I’m taking a break from Nanowrimo (National Novel Writing Month) today to post about a matter I deeply believe in, women in leadership. This month, #NWArkCares, a group of bloggers in Northwest Arkansas, is focusing on women in politics specifically, but also women as leaders. I wanted to add my own perspective into the mix before November ends.
My earliest memories of women in leadership roles all involve teachers. From my first teachers in preschool, all the way through high school, college and beyond, women have strong influential roles in the classroom. I’ll never forget learning how to spell my middle name with Mrs. Matthias, the challenges of Mrs. T.C.’s classroom, how to deliver a bang-up speech from Mrs. James, or the cultivating the foundation for my writing career in Mrs. Potts, Williams and Smith’s classrooms. My education wouldn’t be the same without them and I’m grateful for the roles they played in helping me pursue my dreams.
In college, I played soccer under Janet Rayfield, a leader in the sports arena if there ever was one. Janet played for the University of North Carolina when women’s soccer was just beginning to come into its own as a sport, and enjoyed great success as a player, helping lead the team to a championship. I met her as the head coach of the University of Arkansas’ women’s soccer team. When you’re in a collegiate sports atmosphere, your coach and teammates are the biggest influencers in your life. Fortunately for me, I played for a coach who believes in teaching her athletes how to play the sport better and how to grow in who they are as people. Even though my time in college athletics was challenging, it helped shape who I am today. I wouldn’t trade that time at all, and I’m grateful to Janet for the impact she had on my life.
When I moved to Yemen, I wasn’t sure what to expect from the women who lived there. I knew most of the women had to cover themselves completely in headscarves and long black baltos. Perhaps with this covering, I expected submissive women who let men steamroll over their thoughts and opinions. In the spring of 2004, I got to teach an all woman class of English language learners, and I discovered these ladies were so much more than beautifully made up eyes peering out from a veil. We would bar the door with a couple of desks and the ladies, safe in the knowledge that no man would enter without a battle with those desks, would throw off veils, scarves and robes.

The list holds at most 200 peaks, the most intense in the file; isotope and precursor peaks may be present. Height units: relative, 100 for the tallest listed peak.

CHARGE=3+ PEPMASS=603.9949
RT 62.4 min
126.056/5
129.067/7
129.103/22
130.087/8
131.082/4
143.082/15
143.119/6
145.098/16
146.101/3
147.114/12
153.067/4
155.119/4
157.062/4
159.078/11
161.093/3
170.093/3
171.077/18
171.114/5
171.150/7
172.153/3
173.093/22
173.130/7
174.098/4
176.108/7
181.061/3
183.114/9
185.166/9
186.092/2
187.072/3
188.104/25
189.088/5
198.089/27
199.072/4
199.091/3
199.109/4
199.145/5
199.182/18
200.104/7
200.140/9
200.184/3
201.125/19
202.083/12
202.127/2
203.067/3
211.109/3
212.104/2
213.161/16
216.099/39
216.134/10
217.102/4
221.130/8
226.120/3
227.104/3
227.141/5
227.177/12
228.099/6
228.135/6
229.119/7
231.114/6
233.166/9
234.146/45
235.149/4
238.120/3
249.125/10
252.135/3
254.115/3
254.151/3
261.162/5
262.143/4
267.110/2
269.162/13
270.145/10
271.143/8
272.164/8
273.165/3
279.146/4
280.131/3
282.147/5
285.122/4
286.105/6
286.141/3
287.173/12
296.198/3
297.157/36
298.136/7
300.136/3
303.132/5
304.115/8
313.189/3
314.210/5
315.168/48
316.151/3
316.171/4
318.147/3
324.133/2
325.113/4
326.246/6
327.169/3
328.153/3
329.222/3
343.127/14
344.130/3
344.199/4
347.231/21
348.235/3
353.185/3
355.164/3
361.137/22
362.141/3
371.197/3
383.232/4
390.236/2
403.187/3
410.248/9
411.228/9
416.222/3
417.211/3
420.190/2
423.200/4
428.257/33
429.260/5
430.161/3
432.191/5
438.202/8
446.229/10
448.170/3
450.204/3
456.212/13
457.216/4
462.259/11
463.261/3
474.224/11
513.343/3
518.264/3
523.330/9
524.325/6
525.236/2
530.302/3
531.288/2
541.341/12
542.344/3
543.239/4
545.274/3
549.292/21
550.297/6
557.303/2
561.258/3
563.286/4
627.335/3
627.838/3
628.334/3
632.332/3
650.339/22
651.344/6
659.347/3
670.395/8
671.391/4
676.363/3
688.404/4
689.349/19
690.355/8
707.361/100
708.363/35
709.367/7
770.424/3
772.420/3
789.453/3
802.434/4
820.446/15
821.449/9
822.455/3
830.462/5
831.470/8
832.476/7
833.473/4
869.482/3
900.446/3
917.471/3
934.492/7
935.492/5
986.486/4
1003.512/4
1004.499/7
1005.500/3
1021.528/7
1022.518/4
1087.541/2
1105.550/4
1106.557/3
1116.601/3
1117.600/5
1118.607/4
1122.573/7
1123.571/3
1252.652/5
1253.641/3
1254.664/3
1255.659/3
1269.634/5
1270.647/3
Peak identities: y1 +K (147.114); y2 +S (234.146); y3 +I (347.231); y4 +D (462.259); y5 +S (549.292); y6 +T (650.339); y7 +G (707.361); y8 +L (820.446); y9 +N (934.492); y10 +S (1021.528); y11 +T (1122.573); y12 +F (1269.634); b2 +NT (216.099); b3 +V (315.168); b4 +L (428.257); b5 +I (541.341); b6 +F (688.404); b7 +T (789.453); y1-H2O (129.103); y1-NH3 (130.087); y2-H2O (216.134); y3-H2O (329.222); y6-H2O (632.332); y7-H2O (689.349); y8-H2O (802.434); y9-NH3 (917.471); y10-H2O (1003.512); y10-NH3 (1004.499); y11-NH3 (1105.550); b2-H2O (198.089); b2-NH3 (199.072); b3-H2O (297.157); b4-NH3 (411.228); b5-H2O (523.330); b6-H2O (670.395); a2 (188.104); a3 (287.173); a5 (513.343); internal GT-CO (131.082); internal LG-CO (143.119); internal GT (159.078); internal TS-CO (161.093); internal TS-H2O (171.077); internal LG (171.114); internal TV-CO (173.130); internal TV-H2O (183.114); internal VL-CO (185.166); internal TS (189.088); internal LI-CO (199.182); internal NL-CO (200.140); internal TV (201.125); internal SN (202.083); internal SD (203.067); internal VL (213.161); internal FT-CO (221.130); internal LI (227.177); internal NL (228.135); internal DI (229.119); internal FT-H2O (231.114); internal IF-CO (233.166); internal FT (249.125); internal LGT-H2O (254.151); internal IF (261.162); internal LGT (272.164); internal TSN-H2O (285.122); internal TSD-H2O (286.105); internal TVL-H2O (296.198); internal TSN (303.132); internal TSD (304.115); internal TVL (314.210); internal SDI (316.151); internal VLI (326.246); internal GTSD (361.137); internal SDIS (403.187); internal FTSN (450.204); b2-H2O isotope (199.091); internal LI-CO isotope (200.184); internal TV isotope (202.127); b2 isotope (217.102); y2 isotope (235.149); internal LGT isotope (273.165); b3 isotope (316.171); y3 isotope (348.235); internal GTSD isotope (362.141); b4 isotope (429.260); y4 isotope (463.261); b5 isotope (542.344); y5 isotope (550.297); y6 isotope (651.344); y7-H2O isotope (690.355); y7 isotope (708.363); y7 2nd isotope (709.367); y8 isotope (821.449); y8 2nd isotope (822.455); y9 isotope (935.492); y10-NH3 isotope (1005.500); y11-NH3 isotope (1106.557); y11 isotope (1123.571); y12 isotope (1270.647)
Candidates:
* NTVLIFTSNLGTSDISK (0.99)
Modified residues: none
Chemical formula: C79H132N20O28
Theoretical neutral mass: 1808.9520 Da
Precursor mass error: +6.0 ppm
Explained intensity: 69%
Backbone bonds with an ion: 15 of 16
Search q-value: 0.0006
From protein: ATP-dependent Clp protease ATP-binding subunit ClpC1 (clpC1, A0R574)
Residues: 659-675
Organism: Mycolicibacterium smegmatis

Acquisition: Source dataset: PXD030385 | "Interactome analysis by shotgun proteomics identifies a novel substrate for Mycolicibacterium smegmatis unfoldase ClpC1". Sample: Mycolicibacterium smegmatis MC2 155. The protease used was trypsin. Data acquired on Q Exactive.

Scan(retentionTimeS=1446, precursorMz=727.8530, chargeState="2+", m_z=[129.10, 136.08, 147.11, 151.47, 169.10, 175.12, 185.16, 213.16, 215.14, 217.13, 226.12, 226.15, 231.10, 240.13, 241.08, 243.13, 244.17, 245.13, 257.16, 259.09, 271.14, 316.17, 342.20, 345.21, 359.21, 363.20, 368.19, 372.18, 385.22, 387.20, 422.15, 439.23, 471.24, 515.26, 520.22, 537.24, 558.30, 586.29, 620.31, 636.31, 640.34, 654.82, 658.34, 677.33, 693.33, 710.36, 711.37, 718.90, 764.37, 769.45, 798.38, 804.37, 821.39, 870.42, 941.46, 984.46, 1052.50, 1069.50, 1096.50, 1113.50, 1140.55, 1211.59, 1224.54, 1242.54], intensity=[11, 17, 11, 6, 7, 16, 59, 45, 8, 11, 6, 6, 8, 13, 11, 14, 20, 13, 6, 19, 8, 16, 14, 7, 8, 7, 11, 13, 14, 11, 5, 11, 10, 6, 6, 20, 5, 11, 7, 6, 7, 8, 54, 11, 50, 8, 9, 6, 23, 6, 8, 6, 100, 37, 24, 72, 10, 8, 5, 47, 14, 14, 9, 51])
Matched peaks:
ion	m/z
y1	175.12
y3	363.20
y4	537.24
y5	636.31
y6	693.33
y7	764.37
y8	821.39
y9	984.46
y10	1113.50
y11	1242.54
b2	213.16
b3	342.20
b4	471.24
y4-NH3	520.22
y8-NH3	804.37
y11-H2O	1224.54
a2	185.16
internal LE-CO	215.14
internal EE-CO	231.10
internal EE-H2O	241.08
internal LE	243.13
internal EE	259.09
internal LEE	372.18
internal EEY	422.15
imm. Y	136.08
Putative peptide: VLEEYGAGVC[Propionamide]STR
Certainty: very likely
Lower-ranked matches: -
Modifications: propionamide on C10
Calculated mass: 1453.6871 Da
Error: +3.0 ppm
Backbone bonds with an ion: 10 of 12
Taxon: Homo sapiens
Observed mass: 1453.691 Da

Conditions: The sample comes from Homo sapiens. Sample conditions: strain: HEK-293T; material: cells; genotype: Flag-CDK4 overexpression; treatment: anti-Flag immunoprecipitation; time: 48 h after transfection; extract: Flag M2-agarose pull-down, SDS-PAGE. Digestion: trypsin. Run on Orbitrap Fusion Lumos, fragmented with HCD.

We got down to the business of language learning with discussions on Oprah, Hillary Clinton, and other strong female role models for these women who were forced into a daily outward sign of submission, but whose hearts and minds were strongly influencing their families, friends, and me. We spoke of ways to change Yemen, to give women better education, and to help those in need. I coveted this time with them, and they will never know how much they changed my life. When I think of women leaders, I often think of these women, waiting in the wings for a chance to lead that may never come. I hope, for the sake of Yemen, that it does. Given the chance, I’m confident these women could transform their country and the world.
As a writer, I’d be remiss not to mention the authors who have influenced me deeply, and the list is long. Madeleine L’Engle taught me that faith and science can go together. Katherine Paterson’s books always challenged me to think deeply. Susan Cooper’s books enthralled me with their imaginative storylines and questions of light and darkness, good and evil. Kate di Camillo continues to do the same. Jacqueline Woodson’s stories have opened my eyes to countless ideas on inequality, racism, love, and being who you really are in a complicated world. Naomi Shihab Nye gives me hope that one day soon those from the Middle East will be treated with the respect and kindness they deserve. Julia Alvarez has captured my heart since college and while her books tackle broad subject matters, the idea of standing up for what you believe in permeates her work. I could go on, but this post is getting long.